The question before the Nevada Board of Wildlife Commissioners (NBWC) on November 5, 2021 was whether to amend the state’s administrative code to ban coyote killing contests. The vote was 5-4 against banning these events, disappointing wildlife watchers. On the more positive side, this was the closest vote yet from NBWC on this question. Wildlife advocates have long objected to these contests as inhumane, unsporting and dangerous.
NBWC Commissioners distance themselves from the piles of wasted bodies dumped in the desert, because Commissioners identify themselves as ethical hunters. There is a glaring difference between controlled, regulated ethical hunting in Nevada and unregulated contest hunts. Much as they hasten to make clear they do not participate, five Commissioners saw fit to allow these gory events to continue. So what explains four Commissioners voting for the amendment? The answer lies in growing public awareness and condemnation of contest hunts. Per Project Coyote: “In 2018, Project Coyote and the Humane Society of the United States co-founded the National Coalition to End Wildlife Killing Contests, a growing coalition of more than 50 national and state organizations working together to bring an end to wildlife contests, derbies, and tournaments in the U.S. Together, they have successfully enacted prohibitions on killing contests in eight states: Arizona, California, Colorado, Maryland, Massachusetts, New Mexico, Vermont, and Washington.”
In the face of this growing public sentiment and activism, Tony Wasley, Nevada Department of Wildlife Director, said: (per Amy Alonzo, Reno Gazette Journal Nov. 6, 2021) “Hunting should not be a competition. . . If it’s not good for the image, it’s not good for the future. . . My biggest fear around this issue is for the future of conservation, for the way we, as ethical sportsmen and women, are viewed by a changing society. . . ” And it appears four Commissioners agreed.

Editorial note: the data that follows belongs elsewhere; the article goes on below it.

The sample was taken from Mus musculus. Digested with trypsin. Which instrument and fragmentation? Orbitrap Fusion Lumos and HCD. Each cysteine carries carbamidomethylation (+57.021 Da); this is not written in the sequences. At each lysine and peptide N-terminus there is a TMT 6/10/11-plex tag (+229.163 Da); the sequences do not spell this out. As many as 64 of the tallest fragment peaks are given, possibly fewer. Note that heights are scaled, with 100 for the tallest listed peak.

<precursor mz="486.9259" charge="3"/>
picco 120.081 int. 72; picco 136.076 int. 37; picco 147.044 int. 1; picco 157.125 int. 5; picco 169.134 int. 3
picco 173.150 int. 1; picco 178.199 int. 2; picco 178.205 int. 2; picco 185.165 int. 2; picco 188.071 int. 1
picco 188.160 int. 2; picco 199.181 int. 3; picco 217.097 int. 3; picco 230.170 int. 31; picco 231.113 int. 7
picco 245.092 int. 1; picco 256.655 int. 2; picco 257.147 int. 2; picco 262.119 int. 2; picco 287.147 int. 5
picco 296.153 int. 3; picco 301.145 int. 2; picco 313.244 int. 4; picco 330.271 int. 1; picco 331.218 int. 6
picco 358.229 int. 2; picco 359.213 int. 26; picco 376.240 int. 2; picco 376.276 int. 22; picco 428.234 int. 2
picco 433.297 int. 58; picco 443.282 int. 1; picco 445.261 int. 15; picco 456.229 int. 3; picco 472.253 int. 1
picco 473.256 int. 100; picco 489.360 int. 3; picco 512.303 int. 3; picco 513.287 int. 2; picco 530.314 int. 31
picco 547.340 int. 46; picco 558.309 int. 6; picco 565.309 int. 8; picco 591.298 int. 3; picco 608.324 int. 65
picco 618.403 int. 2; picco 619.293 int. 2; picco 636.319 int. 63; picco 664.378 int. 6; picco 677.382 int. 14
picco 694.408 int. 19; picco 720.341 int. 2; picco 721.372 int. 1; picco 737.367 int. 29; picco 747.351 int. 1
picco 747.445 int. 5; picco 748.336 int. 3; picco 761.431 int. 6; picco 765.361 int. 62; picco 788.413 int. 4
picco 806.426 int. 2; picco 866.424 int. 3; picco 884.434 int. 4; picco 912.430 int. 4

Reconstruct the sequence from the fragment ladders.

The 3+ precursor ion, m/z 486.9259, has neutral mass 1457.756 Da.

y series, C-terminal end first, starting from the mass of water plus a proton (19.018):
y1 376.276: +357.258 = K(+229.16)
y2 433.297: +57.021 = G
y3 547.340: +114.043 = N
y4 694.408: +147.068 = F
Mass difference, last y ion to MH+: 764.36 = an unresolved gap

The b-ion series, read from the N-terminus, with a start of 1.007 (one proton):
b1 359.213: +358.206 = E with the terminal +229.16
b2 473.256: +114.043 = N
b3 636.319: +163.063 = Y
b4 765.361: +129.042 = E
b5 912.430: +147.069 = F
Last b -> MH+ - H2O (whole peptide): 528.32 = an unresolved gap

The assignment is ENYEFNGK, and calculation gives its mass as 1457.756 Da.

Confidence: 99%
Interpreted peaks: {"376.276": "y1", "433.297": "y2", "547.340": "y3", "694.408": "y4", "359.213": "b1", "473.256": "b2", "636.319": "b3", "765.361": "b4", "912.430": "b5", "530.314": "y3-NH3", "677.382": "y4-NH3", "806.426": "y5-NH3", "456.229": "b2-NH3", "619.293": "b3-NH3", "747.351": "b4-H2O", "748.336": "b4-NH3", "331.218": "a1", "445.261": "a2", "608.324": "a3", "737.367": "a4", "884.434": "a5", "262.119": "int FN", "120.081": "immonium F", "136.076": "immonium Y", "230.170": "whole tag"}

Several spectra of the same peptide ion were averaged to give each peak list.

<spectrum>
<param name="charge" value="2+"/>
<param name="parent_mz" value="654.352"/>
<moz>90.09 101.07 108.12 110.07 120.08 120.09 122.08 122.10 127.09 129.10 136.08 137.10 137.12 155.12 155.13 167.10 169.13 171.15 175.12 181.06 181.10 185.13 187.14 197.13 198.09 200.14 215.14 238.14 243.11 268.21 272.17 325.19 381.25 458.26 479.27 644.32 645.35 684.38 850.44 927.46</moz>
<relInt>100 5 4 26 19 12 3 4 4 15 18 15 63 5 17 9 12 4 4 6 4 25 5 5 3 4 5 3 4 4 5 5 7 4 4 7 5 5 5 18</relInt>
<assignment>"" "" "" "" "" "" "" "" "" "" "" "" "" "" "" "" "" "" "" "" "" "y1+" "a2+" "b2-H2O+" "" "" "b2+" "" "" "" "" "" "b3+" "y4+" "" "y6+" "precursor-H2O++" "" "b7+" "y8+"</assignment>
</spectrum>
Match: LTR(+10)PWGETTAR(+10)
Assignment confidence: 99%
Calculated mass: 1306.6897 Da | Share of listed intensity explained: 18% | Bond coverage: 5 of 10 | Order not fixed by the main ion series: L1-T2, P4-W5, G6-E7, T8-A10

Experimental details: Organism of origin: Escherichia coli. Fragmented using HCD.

What’s wrong with wildlife killing contests?
Activists have repeated our objections so often in letters to editors, in testimony, in emails to NBWC, in proposed bills, and in an earlier edition of this newsletter Also, comprehensive information is posted at Project Coyote. To spare repetition, the litany of the many reasons to ban these contests is not repeated in this report. To take action, Project Coyote presents a petition and a host of ways to join this nationwide movement. To help the effort in Nevada, alerts will be posted in this newsletter as they occur.
Unlike some of our previous efforts to ban killing contests, the 2021 hearings got excellent media attention. Refer to these for thorough coverage of the hearing:
- Controversial coyote hunting contests to remain legal in Nevada by Amy Alonzo Reno Gazette Journal Nov 6, 2021
- Nevada Board Rejects Proposal to Ban Coyote Killing Contests By Associated Press Nov. 6, 2021
- Panel won’t ban coyote-killing contests November 7, 2021 By Carol Schaye Reno News and Review
- Coyote killing contests still allowed in Nevada By Bill Dentzer Las Vegas Review-Journal November 8, 2021
- Hunters and ranchers prevail, preserve coyote killing contests By Dana Gentry – NOVEMBER 8, 2021 Nevada Current
Resolutions Condemning Nevada Wildlife Killing Contests
In September, 2021, the Reno City Council joined animal advocates and other Nevada public bodies in the condemnation of wildlife-killing contests, a long tradition in the Silver State. “These contests are heinous, animal cruelty issues,” said Reno Mayor Hillary Schieve.” “We will not tolerate cruelty to animals. These contests are inappropriate.”
Earlier, in March, 2021, the Clark County Board of Commissioners issued a resolution supporting a ban on wildlife killing contests.
There is no middle ground with this issue. Since our initial petition to NBWC in 2015, another hearing in 2016, and NBWC deliberations on March 20, August 6 and November 5 of 2021, wildlife advocates have gained determination and public support. The problem can be viewed as a culture war in which NBWC does not reflect morals and values of current day Nevadans. These values are too precious to compromise. Will the legislature be more receptive?
Sadly, time passes, spent in debate, while coyotes and other vulnerable animals pay the price.